I’m writing this post to pass on some of the information I received prior to Luisa having the Meningitis B vaccine and to tell you about our first hand experience. It isn’t my intention to incite debate around the issue of vaccines in general. However I am, as always, happy to hear you comments. Please feel free to express your opinion but please let’s not have any ‘mummy wars’.
From 1st September 2015 all babies born in the UK on or after 1st July are being offered the new Meningitis B vaccine. This is the first publicly funded, national programme vaccinating against Meningitis B in the world.
There is a ‘catch up’ window that allows babies born on or after 1st May 2015 to be offered the vaccine. Babies born before May 1st will not be eligible at this time. The vaccine is designed to be given at 2, 4 and 12 months alongside routine vaccinations. As Luisa was born on 12th May she was offered to be a part of the catch up scheme.
Information on the NHS website states:
The Men B vaccine will protect your baby against infection by meningococcal group B bacteria, which are responsible for more than 90% of meningococcal infections in young children.
Meningococcal infections can be very serious, causing meningitis and septicaemia. These can lead to severe brain damage, amputations and, in some cases, death.
The common side effects of the vaccine are:
- loss of appetite
- redness/tenderness to injection site
- skin rash
- irritability & tearfullness
- vomiting / diarrhea
None of these sound particularly pleasant but I’m sure you’ll agree they are all preferable to a seriously ill child. More information on the side effects is available in the patient information leaflet here.
To combat the common fever it has been recommended that a dose of liquid paracetamol be administered at the time of the vaccination and four hourly afterwards. Here is a link to the new NHS protocol that has been issued around the use of paracetamol in this way.
Although the vaccine is intended to be given alongside routine vaccinations and the NHS states that this is a safe way to do it my local surgery opted to take a different approach. The nurse was not happy to administer the MenB vaccine to Luisa alongside the others because she was slowly recovering from a pretty severe tummy bug. The nurse expressed concern that as the Men B vaccine often causes a temperature it wouldn’t be wise to give it to Luisa at this time. She worried that it would be impossible for me to tell if any change in her condition was a side effect or if she was getting ill again.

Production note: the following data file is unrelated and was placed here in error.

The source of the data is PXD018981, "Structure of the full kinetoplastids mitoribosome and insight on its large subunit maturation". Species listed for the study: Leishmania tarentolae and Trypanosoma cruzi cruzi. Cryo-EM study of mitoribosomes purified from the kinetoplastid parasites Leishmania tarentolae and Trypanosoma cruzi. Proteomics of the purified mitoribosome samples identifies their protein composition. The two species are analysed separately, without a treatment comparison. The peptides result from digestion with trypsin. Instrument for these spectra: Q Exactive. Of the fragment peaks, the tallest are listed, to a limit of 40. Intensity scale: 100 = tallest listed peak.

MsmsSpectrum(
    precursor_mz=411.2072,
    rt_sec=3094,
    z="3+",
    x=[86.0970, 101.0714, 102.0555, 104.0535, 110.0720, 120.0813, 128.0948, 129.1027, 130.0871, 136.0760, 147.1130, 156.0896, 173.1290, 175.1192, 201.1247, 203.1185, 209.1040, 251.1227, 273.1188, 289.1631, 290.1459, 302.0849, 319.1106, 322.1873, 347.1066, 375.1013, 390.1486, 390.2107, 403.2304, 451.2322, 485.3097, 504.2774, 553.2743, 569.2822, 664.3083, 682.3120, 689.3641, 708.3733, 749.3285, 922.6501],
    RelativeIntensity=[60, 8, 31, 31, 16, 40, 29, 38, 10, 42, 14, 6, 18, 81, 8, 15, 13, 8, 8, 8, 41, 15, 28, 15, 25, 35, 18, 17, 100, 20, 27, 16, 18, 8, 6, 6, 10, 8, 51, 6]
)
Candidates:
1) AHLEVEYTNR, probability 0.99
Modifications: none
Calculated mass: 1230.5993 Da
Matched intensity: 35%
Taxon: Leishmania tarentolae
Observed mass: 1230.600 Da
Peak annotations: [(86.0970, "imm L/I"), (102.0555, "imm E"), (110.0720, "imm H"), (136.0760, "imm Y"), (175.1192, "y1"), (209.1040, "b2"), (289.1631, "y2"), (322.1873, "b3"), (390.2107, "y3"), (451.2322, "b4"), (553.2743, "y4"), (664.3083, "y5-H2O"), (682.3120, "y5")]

The practice nurse then went on to say that it was her professional opinion that it would be best if all Men B vaccines were given in the week following the routine immunisations. Now I’m not sure that this is in line with national policy but I followed her logic for making this decision in Luisas circumstances and was happy to agree.
Luisa had her Men B vaccination yesterday and it went as well as can be expected. She didn’t take the paracetamol for the nurse which was far from ideal. I asked if I could try to give it to her as I’ve had success in the past but apparently that’s against the protocol so I wasn’t allowed to. Madness.
Like any baby L screamed the house down when she got the actual injection but she bounced back after a cuddle and a feed. Almost immediately after the vaccine she developed a small rash on her cheeks that went away within 2 hours. I showed it to the nurse at the time who advised me to keep an eye on it and contact the surgery if I had any concerns. I took her to the appointment in her wrap as opposed to the pram so she could be close to me and feel reassured. This worked a treat as she fell asleep on the way home and woke up in much better form.
I continued to give Luisa the paracetamol as directed throughout the day. She was very clingy and easily upset at times but generally responded much better than I expected.
Ultimately I am extremely grateful that Luisa was offered this vaccine but I can’t help but feel frustrated for the parents left in the dark as to where or how they can protect their children.
Moreover my heart breaks for those affected by the disease itself.
If you’d like to know more about the disease or the vaccine, including your options if your child isnt elliegable on the NHS, I highly recommend the excellent resources provided by the Meningitis Research Foundation